New York, L.A., Nashville, Austin, etc.: these are all cities that get written and sung about. The dirty streets where our rock n roll icons get strung out, and get rich, and die trying. The places whose streets, or bars, or saloons and studios harbor, hold, and heave with musicians. They are cities we think of as being some of the music capitals of the world. While all of these things are true, it barely scratches the surface of the American music scene. In an attempt to capture a more accurate geography of your record collection, we’ve reached outside of New York for a clearer perspective on the past and present of some of the underrated cities of the American music scene. A few hooked-in journalists have been kind enough to contribute sketches of the musical landscape of their city, concluding with an artist recommendation for our Share the Sound segment. Our first contribution comes from Jessica Steinhoff, Arts & Entertainment Editor at Isthmus The Daily Page in Madison, Wisconsin.
Madison, the capital of Wisconsin and the home of one of the country’s largest public universities, is a bastion of progressive politics, outdoor recreation and scientific research. In recent years the 240,000-person city has claimed another title as well: live music epicenter. It regularly appears on national top 10 lists for concert-going, alongside New York, Nashville and Austin. Venues such as the High Noon Saloon and Majestic Theatre draw acts that tend to visit larger cities, and ticket prices are a pittance compared to those in Manhattan and even Brooklyn. Stars like Bruce Springsteen and Rage Against the Machines Tom Morello drop by to play at political protests and campaign rallies. There’s also a thriving community of music lovers who host shows at their homes.
With more than 40,000 students, the university is one reason for Madison’s musical wealth, but that’s not the whole story. Crowds here are known for their generosity. This is the kind of place where buying a round of beers for a touring band is common, even if there are 20 members, and where fans are eager to offer musicians a place to crash. And audiences aren’t shy about cheering til their lungs go raw. The only thing they’re shy about is dancing. But bring in the right act, like neo-soul band Fitz & the Tantrums or EDM trailblazer Dillon Francis, and the moves will emerge after a couple of songs. Some of the most unusual ones are on display in the summer, at free outdoor festivals that draw young hippies, old punks and nearly everything in between, as well as topnotch performers like Malian bluesman Vieux Farka Touré and post-rock pioneers Califone.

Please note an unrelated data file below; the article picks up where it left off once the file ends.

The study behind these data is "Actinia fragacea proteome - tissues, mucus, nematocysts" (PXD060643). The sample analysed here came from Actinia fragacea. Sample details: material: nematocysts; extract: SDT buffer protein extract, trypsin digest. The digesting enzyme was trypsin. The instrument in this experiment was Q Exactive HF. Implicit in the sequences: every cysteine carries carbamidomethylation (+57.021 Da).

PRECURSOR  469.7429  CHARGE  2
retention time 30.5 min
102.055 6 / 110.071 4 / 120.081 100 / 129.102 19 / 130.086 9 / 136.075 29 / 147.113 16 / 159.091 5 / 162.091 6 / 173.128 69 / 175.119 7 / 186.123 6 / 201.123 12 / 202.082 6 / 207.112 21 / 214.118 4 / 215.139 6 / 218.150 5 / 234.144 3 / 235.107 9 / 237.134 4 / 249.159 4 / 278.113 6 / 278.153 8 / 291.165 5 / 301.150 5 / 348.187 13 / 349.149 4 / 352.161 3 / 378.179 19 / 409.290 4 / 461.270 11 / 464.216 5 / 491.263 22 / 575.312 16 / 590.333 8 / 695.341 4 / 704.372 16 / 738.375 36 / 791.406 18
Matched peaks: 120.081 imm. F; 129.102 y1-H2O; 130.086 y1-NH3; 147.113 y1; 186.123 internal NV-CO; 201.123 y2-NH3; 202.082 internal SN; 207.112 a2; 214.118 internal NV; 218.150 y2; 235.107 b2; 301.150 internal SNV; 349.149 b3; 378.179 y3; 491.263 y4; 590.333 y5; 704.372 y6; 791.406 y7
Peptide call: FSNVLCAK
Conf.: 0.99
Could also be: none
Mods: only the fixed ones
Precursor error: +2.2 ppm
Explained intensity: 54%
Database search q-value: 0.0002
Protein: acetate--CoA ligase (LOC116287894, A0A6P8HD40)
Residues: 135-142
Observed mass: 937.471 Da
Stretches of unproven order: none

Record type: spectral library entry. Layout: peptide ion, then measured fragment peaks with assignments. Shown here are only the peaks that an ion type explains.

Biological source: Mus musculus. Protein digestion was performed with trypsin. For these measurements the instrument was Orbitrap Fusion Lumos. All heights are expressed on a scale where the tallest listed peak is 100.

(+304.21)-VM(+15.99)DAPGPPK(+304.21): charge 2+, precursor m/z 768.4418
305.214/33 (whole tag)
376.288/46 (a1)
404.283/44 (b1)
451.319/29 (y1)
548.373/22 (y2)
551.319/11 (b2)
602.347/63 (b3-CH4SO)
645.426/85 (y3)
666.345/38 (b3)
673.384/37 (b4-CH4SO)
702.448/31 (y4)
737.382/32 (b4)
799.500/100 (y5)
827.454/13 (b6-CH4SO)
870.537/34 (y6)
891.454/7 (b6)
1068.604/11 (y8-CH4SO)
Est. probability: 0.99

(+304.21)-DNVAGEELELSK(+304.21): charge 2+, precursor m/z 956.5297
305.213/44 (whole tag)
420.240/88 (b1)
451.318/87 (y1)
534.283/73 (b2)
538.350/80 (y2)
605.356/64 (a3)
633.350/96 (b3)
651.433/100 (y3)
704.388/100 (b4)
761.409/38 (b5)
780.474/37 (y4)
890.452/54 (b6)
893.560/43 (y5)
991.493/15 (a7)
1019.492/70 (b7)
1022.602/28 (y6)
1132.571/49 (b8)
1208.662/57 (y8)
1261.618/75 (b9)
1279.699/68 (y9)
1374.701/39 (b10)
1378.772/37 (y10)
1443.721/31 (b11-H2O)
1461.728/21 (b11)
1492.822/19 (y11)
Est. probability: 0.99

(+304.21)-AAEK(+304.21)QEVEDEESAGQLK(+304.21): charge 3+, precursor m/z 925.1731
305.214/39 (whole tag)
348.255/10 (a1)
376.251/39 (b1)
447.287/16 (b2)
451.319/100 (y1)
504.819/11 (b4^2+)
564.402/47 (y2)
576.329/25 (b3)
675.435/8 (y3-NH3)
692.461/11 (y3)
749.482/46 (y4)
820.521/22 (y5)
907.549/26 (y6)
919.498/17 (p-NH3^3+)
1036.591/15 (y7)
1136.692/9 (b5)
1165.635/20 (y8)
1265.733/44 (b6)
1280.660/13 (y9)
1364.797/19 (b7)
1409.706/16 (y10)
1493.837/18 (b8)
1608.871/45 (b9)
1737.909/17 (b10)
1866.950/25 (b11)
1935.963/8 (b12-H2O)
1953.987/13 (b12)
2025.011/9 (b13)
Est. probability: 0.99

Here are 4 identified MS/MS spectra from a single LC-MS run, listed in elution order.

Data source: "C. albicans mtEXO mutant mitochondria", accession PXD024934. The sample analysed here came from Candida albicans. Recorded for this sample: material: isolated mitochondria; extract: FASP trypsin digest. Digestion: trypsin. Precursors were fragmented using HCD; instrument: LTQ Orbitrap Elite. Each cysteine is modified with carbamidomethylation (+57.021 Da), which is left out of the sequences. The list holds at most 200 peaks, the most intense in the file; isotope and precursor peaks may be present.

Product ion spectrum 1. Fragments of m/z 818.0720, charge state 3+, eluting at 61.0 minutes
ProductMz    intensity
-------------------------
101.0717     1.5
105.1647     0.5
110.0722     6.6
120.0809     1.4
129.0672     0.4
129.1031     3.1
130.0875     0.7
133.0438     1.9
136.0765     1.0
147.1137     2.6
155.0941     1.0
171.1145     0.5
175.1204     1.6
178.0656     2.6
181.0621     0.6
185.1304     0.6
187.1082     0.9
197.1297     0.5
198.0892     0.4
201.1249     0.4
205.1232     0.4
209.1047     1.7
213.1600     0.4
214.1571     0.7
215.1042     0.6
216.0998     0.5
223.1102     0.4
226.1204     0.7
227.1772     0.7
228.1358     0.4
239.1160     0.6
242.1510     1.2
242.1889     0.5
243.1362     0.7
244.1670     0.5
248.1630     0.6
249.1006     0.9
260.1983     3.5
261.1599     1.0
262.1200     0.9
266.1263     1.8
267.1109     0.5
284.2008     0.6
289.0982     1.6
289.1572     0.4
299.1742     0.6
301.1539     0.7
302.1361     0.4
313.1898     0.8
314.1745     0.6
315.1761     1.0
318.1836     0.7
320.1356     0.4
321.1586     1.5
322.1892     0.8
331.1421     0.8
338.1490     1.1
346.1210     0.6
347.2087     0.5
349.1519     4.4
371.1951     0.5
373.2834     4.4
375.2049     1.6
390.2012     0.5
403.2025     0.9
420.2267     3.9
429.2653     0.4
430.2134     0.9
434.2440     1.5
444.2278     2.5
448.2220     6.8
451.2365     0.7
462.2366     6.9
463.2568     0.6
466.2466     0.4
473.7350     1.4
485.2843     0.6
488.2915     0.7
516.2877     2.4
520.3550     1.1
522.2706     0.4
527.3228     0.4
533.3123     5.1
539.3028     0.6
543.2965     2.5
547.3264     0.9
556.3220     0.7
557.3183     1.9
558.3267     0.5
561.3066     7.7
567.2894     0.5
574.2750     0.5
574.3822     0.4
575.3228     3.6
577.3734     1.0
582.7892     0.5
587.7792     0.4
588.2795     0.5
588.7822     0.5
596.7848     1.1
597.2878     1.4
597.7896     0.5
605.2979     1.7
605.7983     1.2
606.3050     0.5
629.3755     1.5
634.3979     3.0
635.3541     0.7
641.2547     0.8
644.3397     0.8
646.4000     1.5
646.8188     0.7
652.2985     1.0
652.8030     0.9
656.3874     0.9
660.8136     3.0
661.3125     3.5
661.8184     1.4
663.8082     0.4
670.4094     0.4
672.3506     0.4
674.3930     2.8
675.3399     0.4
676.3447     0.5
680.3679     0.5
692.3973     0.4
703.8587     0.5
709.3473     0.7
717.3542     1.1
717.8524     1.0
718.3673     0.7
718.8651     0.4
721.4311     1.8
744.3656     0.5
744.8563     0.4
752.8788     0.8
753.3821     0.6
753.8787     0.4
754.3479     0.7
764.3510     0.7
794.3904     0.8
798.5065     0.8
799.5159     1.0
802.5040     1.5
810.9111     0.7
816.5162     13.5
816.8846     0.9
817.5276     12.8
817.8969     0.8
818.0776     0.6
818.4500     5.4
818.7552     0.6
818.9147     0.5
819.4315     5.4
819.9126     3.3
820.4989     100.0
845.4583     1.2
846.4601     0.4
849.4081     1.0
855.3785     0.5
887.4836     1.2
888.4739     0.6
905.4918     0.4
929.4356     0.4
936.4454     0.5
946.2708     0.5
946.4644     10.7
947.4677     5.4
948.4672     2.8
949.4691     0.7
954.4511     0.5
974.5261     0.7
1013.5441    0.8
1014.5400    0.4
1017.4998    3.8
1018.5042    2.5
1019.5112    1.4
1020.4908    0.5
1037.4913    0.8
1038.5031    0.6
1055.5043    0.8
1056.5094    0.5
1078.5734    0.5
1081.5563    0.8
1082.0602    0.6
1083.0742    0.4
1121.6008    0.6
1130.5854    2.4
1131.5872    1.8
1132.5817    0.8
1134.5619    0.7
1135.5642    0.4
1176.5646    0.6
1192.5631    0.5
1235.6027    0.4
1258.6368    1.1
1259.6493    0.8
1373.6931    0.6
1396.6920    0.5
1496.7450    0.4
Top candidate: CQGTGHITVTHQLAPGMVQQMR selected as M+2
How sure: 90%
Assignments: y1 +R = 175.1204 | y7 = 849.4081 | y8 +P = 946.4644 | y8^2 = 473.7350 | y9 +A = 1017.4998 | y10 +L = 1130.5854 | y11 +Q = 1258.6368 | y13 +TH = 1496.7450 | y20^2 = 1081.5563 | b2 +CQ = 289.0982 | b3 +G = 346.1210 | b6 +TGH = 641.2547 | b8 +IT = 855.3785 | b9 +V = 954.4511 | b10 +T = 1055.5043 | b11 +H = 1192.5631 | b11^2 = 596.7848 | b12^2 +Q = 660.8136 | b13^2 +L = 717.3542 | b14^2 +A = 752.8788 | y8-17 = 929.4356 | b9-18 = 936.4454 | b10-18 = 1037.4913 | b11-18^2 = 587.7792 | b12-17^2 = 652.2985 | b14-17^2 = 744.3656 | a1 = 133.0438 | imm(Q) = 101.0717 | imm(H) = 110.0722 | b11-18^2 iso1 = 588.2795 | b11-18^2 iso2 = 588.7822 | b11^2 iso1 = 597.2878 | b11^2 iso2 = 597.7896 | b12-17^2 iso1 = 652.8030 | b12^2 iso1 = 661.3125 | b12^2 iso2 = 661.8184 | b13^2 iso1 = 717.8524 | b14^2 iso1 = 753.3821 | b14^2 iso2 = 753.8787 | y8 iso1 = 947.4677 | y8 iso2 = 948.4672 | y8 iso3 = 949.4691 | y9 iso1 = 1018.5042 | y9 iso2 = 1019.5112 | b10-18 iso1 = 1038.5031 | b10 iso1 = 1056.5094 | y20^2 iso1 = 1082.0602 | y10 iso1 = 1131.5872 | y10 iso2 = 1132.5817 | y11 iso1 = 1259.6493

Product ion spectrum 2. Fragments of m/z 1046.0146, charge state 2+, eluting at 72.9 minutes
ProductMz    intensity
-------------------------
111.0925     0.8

What’s more, the city offers a diverse selection of homegrown music, from the indie-rock harmonies of Building on Buildings to the zany pop-punk anthems of Masked Intruder. In the 1990s, Madison’s Smart Studios was the go-to recording studio for many grunge bands. Along with local studio musicians like Chris Wagoner and Mary Gaines, Smart’s engineers helped turn Nirvana and the Smashing Pumpkins into household names. The recording studio’s co-founder, Butch Vig, also went on to form the alt-rock band Garbage. These days, artists like hip-hop DJ Pain 1 regularly work with mainstream notables like Young Jeezy and 2 Chainz, as well as underground idols like Sole. Acts that got their start recording in bedrooms and basements, such as gothic noise queen Zola Jesus, have gone on to big things, such as tours with Fever Ray and performances at New York’s Guggenheim Museum. Most recently, Madison folk and soul band PHOX landed on the national radar, scoring a recording deal with Partisan Records and high-profile gigs at South by Southwest and iTunes Fest. And folks like Kelly Hogan, Neko Case’s immensely talented backup singer, live in small towns nearby and gig at even smaller venues in the city. Misfits member Jerry Only is even connected to Madison. A few days ago, he threw a party for a class of second graders at a local pizzeria, helping the seminal horror-punk band bring a new generation of listeners into their fan base.
We asked Jessica to share the sound of Madison:
It’s hard to choose just one entry point to Madison’s music scene. Fans of off-the-wall electronic fare may want to start with Trin Tran or Golden Donna, while post-punk and noise-rock enthusiasts should get acquainted with CONTROL, Zebras and Tyranny Is Tyranny. Psychedelic garage-rock duo the Hussy put on one of the best live shows in the Midwest, and their records are mind blowing as well. One of my top picks is Americana artist Whitney Mann, whose charming tunes never fail to disappoint. Mann is slight and a little shy, but her songwriting ranges from pensive (“All In”, “Been Thinkin’ a Ways”) to downright gutsy (“I Get Even”). With hints of Loretta Lynn and Kacey Chambers, her voice is also an impressive instrument. She uses it to convince listeners that she’s sweetness incarnate before leading them into pits of despair (“I Don’t Believe”, “Call the Cops”) and floating them to ethereal highs (“All I Want”). Its no wonder Willie Nelson’s manager has called her Wisconsin’s best-kept secret.